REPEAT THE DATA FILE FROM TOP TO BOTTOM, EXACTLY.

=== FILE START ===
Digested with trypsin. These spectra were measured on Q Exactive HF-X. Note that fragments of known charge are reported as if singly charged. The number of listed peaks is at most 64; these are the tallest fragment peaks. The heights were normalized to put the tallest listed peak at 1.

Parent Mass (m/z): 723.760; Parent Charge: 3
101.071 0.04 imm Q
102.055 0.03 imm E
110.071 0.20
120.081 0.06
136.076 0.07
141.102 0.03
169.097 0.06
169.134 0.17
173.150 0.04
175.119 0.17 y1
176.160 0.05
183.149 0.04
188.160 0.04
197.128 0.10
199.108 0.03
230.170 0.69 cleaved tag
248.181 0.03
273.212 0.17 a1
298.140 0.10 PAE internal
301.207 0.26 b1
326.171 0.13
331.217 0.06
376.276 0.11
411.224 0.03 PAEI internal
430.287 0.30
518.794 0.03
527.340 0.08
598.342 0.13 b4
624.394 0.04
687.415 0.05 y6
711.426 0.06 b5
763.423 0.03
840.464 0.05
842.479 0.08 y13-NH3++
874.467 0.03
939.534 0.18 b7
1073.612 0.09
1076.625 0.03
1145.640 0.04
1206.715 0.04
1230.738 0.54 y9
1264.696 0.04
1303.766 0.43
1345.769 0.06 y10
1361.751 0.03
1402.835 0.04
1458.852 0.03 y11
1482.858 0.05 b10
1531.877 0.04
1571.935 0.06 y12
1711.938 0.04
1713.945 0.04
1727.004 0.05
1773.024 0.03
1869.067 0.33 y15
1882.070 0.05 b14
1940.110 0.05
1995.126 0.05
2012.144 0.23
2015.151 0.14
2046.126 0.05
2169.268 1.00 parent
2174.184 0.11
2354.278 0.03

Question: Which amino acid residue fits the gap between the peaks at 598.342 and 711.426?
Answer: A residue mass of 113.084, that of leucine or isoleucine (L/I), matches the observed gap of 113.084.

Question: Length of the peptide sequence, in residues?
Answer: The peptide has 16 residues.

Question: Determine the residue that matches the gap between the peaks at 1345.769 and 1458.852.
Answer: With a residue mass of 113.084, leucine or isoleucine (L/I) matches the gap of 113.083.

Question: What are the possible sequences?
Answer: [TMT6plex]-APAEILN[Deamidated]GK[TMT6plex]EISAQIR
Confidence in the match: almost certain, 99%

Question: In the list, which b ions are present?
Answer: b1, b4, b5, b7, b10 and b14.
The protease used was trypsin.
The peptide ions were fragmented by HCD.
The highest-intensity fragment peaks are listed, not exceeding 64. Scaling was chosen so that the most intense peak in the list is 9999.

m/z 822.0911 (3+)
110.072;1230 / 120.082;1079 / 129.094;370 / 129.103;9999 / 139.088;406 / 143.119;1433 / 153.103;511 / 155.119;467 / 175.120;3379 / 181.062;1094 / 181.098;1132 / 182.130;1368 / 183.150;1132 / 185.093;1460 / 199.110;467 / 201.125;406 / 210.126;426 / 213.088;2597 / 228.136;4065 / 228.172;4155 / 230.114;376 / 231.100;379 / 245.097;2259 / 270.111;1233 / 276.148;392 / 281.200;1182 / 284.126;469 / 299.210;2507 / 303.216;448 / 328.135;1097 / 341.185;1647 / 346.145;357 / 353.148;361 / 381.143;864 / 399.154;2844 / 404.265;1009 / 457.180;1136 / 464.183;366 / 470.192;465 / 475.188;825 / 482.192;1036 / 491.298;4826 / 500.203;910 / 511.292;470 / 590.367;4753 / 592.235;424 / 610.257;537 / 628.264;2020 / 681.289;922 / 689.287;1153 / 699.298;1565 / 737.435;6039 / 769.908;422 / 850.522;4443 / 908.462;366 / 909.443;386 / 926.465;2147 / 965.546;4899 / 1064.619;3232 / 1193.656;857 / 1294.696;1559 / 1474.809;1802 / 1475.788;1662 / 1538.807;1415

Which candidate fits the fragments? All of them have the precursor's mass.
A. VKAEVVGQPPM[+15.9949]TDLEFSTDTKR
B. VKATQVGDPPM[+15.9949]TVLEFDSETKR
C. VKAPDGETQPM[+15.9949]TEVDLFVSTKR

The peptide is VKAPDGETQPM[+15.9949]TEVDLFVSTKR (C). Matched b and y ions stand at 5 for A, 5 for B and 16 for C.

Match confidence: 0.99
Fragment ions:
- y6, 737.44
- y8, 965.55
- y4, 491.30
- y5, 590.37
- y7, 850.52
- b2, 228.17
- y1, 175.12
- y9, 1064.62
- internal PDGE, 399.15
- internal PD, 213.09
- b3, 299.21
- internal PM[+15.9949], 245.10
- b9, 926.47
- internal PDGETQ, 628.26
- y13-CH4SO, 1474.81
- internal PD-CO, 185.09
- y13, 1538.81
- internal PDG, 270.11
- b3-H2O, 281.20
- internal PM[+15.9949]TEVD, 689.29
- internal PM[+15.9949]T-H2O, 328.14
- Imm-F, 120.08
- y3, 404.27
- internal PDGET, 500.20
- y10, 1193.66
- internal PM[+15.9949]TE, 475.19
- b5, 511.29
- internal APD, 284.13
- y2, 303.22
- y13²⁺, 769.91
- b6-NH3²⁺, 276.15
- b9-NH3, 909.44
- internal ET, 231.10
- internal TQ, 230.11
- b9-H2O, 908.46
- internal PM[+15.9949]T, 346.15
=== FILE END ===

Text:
Digested with trypsin. These spectra were measured on Q Exactive HF-X. Note that fragments of known charge are reported as if singly charged. The number of listed peaks is at most 64; these are the tallest fragment peaks. The heights were normalized to put the tallest listed peak at 1.

Parent Mass (m/z): 723.760; Parent Charge: 3
101.071 0.04 imm Q
102.055 0.03 imm E
110.071 0.20
120.081 0.06
136.076 0.07
141.102 0.03
169.097 0.06
169.134 0.17
173.150 0.04
175.119 0.17 y1
176.160 0.05
183.149 0.04
188.160 0.04
197.128 0.10
199.108 0.03
230.170 0.69 cleaved tag
248.181 0.03
273.212 0.17 a1
298.140 0.10 PAE internal
301.207 0.26 b1
326.171 0.13
331.217 0.06
376.276 0.11
411.224 0.03 PAEI internal
430.287 0.30
518.794 0.03
527.340 0.08
598.342 0.13 b4
624.394 0.04
687.415 0.05 y6
711.426 0.06 b5
763.423 0.03
840.464 0.05
842.479 0.08 y13-NH3++
874.467 0.03
939.534 0.18 b7
1073.612 0.09
1076.625 0.03
1145.640 0.04
1206.715 0.04
1230.738 0.54 y9
1264.696 0.04
1303.766 0.43
1345.769 0.06 y10
1361.751 0.03
1402.835 0.04
1458.852 0.03 y11
1482.858 0.05 b10
1531.877 0.04
1571.935 0.06 y12
1711.938 0.04
1713.945 0.04
1727.004 0.05
1773.024 0.03
1869.067 0.33 y15
1882.070 0.05 b14
1940.110 0.05
1995.126 0.05
2012.144 0.23
2015.151 0.14
2046.126 0.05
2169.268 1.00 parent
2174.184 0.11
2354.278 0.03

Question: Which amino acid residue fits the gap between the peaks at 598.342 and 711.426?
Answer: A residue mass of 113.084, that of leucine or isoleucine (L/I), matches the observed gap of 113.084.

Question: Length of the peptide sequence, in residues?
Answer: The peptide has 16 residues.

Question: Determine the residue that matches the gap between the peaks at 1345.769 and 1458.852.
Answer: With a residue mass of 113.084, leucine or isoleucine (L/I) matches the gap of 113.083.

Question: What are the possible sequences?
Answer: [TMT6plex]-APAEILN[Deamidated]GK[TMT6plex]EISAQIR
Confidence in the match: almost certain, 99%

Question: In the list, which b ions are present?
Answer: b1, b4, b5, b7, b10 and b14.
The protease used was trypsin.
The peptide ions were fragmented by HCD.
The highest-intensity fragment peaks are listed, not exceeding 64. Scaling was chosen so that the most intense peak in the list is 9999.

m/z 822.0911 (3+)
110.072;1230 / 120.082;1079 / 129.094;370 / 129.103;9999 / 139.088;406 / 143.119;1433 / 153.103;511 / 155.119;467 / 175.120;3379 / 181.062;1094 / 181.098;1132 / 182.130;1368 / 183.150;1132 / 185.093;1460 / 199.110;467 / 201.125;406 / 210.126;426 / 213.088;2597 / 228.136;4065 / 228.172;4155 / 230.114;376 / 231.100;379 / 245.097;2259 / 270.111;1233 / 276.148;392 / 281.200;1182 / 284.126;469 / 299.210;2507 / 303.216;448 / 328.135;1097 / 341.185;1647 / 346.145;357 / 353.148;361 / 381.143;864 / 399.154;2844 / 404.265;1009 / 457.180;1136 / 464.183;366 / 470.192;465 / 475.188;825 / 482.192;1036 / 491.298;4826 / 500.203;910 / 511.292;470 / 590.367;4753 / 592.235;424 / 610.257;537 / 628.264;2020 / 681.289;922 / 689.287;1153 / 699.298;1565 / 737.435;6039 / 769.908;422 / 850.522;4443 / 908.462;366 / 909.443;386 / 926.465;2147 / 965.546;4899 / 1064.619;3232 / 1193.656;857 / 1294.696;1559 / 1474.809;1802 / 1475.788;1662 / 1538.807;1415

Which candidate fits the fragments? All of them have the precursor's mass.
A. VKAEVVGQPPM[+15.9949]TDLEFSTDTKR
B. VKATQVGDPPM[+15.9949]TVLEFDSETKR
C. VKAPDGETQPM[+15.9949]TEVDLFVSTKR

The peptide is VKAPDGETQPM[+15.9949]TEVDLFVSTKR (C). Matched b and y ions stand at 5 for A, 5 for B and 16 for C.

Match confidence: 0.99
Fragment ions:
- y6, 737.44
- y8, 965.55
- y4, 491.30
- y5, 590.37
- y7, 850.52
- b2, 228.17
- y1, 175.12
- y9, 1064.62
- internal PDGE, 399.15
- internal PD, 213.09
- b3, 299.21
- internal PM[+15.9949], 245.10
- b9, 926.47
- internal PDGETQ, 628.26
- y13-CH4SO, 1474.81
- internal PD-CO, 185.09
- y13, 1538.81
- internal PDG, 270.11
- b3-H2O, 281.20
- internal PM[+15.9949]TEVD, 689.29
- internal PM[+15.9949]T-H2O, 328.14
- Imm-F, 120.08
- y3, 404.27
- internal PDGET, 500.20
- y10, 1193.66
- internal PM[+15.9949]TE, 475.19
- b5, 511.29
- internal APD, 284.13
- y2, 303.22
- y13²⁺, 769.91
- b6-NH3²⁺, 276.15
- b9-NH3, 909.44
- internal ET, 231.10
- internal TQ, 230.11
- b9-H2O, 908.46
- internal PM[+15.9949]T, 346.15